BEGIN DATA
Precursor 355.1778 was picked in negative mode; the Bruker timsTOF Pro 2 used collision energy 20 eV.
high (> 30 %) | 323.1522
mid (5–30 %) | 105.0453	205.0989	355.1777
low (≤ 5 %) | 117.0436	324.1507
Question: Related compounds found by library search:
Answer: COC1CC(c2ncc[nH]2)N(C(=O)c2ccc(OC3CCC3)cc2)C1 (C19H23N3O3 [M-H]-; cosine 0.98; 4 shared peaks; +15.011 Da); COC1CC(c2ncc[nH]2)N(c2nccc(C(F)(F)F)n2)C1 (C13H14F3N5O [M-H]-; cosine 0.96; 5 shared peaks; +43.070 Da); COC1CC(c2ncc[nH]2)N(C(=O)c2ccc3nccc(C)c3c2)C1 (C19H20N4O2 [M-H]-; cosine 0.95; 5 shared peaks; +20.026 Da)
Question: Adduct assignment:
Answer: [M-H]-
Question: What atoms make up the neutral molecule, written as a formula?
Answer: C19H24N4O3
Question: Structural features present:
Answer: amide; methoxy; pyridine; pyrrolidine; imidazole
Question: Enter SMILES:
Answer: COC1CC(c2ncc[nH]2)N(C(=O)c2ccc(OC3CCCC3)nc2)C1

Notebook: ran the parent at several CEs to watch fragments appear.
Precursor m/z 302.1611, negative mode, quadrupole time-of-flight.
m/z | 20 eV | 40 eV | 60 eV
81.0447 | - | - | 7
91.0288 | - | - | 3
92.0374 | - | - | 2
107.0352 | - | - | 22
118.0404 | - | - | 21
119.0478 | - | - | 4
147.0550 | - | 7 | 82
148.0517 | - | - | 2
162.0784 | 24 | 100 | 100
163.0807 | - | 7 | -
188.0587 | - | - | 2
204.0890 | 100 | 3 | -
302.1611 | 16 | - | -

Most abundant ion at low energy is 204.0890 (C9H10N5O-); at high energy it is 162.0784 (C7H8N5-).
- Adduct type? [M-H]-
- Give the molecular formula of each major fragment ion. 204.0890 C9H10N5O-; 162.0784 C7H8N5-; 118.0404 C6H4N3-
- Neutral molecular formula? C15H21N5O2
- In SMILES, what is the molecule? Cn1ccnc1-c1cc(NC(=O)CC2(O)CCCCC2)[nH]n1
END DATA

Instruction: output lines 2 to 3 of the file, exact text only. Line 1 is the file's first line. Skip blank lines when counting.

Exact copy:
high (> 30 %) | 323.1522
mid (5–30 %) | 105.0453	205.0989	355.1777